Mix scant 1/2 teaspoon baking soda with brown sugar. Mix the butter and sugar until combined. Add the peanut butter, vanilla and egg. Mix together the dry ingredients – flour, baking soda, baking powder and salt. Stir into the sugar butter mixture.
Preheat oven to 375°F. Using a scoop drop onto ungreased cookie sheets. If you do not have a scooper roll dough into 1 1/4 inch balls. Place about 3 inches apart on ungreased cookie sheet. Pressed slightly with a fork in a criss cross pattern then baked for 9 minutes. Cool on baking sheets for a minute; transfer to rack to cool completely.
Makes about 2 dozen cookies.
For chewier cookies, bake at 300°F for 15 minutes.
We really enjoyed this version of orange chicken. Last year my sister-n-law Jennifer sent me a wok that I am so in love with. It makes sauteing a cinch. Most of the prep work is all about the marinade which needs to be done at least two hours in advance. I skipped on the breaded chicken. Instead I sauteed the chicken in my wok. If you are a traditionalist definitely use breaded chicken. We served ours with stir-fry vegetables.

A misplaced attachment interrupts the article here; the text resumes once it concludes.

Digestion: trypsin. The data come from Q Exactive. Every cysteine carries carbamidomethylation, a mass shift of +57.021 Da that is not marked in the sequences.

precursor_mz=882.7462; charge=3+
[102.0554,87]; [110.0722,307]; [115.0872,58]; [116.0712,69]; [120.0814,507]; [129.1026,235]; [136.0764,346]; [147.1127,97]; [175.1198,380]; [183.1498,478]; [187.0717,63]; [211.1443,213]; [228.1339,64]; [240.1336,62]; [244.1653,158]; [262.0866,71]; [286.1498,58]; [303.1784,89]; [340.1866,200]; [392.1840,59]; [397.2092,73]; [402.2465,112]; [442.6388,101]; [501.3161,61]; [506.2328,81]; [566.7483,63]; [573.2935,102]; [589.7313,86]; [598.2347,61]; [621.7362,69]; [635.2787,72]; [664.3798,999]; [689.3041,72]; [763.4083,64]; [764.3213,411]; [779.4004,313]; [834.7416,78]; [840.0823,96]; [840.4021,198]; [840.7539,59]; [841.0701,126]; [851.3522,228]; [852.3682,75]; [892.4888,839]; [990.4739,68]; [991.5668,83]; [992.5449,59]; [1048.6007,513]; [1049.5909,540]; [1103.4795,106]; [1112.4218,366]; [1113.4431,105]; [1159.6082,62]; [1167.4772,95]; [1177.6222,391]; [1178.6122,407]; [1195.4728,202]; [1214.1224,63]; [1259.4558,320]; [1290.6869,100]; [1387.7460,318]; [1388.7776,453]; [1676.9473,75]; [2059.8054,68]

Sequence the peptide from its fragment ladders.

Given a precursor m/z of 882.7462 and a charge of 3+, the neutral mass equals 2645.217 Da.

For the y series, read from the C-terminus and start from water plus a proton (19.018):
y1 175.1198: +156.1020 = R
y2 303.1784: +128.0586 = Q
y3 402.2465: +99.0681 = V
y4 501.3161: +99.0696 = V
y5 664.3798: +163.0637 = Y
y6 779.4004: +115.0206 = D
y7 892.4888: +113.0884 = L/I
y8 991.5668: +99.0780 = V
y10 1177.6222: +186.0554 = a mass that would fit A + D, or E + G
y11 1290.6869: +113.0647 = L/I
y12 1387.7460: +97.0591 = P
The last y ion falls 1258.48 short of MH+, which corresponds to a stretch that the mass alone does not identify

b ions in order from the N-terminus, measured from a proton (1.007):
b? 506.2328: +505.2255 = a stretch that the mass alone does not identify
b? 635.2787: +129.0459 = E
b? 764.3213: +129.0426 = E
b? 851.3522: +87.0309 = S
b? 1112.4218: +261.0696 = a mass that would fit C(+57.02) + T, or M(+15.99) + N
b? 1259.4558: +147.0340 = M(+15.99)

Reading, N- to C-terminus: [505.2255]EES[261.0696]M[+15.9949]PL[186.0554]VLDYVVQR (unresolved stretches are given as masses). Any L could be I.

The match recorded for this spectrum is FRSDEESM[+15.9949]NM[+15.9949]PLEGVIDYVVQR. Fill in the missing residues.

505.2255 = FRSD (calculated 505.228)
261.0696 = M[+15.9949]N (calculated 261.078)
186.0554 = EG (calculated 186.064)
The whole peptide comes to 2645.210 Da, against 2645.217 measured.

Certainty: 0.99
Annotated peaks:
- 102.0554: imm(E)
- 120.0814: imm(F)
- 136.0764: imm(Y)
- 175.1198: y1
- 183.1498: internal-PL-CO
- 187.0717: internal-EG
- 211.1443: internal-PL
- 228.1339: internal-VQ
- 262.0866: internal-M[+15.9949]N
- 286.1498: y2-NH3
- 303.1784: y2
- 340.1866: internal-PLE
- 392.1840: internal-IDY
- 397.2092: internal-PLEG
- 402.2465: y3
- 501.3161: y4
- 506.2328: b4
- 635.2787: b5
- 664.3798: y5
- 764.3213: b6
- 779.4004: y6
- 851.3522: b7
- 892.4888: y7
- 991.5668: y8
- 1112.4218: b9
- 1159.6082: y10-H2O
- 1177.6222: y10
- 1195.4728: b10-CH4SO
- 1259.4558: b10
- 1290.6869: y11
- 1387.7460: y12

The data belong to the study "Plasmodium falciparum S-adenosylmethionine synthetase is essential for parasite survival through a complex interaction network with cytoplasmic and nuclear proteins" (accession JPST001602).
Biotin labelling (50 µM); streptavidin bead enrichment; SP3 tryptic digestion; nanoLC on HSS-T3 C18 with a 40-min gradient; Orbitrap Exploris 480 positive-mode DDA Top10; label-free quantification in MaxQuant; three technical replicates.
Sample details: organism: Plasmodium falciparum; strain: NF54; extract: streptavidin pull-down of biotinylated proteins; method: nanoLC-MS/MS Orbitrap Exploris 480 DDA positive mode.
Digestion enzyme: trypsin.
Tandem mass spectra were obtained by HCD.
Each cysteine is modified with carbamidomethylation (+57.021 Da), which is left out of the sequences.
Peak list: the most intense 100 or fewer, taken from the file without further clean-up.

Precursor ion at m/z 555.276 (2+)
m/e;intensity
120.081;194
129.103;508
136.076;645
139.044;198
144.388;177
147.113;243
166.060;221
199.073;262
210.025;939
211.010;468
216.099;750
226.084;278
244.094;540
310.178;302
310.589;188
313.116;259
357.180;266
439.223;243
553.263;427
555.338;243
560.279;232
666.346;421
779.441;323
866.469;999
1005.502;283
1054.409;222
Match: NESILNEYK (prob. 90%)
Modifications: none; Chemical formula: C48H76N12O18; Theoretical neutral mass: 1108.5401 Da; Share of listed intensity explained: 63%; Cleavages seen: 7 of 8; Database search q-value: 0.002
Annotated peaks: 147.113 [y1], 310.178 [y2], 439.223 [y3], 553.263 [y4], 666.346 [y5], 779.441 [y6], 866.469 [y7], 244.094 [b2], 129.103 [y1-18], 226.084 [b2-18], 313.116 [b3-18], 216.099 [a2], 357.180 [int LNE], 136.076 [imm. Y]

Source: Harry Wetzel the holiday spot
1 1/2 cups water
2 tablespoons orange juice
1/4 cup lemon juice
1/3 cup rice vinegar
2 1/2 tablespoons soy sauce
1 tablespoon grated orange zest
1 cup packed brown sugar
1/2 teaspoon minced fresh ginger root
1/2 teaspoon minced garlic
2 tablespoons chopped green onion
1/4 teaspoon red pepper flakes
3 tablespoons cornstarch
2 tablespoons water
2 boneless, skinless chicken breasts, cut into 1/2 inch pieces
1 cup all-purpose flour
1/4 teaspoon salt
1/4 teaspoon pepper
3 tablespoons olive oil
Pour into saucepan 1 1/2 cups water, orange juice, lemon juice, rice vinegar, and soy sauce; and set over medium-high heat. Stir in orange zest, brown sugar, ginger, garlic, and chopped onion. Bring to a boil. Remove from heat, and let cool 10 to 15 minutes.
Place chicken pieces into a resealable plastic bag. When contents of saucepan have cooled, pour 1 cup of sauce into bag. Reserve remaining sauce. Seal bag, and refrigerate at least 2 hours.
In another resealable plastic bag, mix the flour, salt, and pepper. Add marinated chicken pieces, and shake to coat.
Heat the oil in a large skillet over medium heat. Place chicken in skillet, and brown on both sides. Remove to paper towels, and cover with aluminum foil.
Wipe out the skillet, and add the sauce. Bring to a boil over medium-high heat. Mix together cornstarch and 2 tablespoons water, and stir into sauce. Reduce heat to medium low; stir in chicken pieces, and simmer, about 5 minutes, stirring occasionally.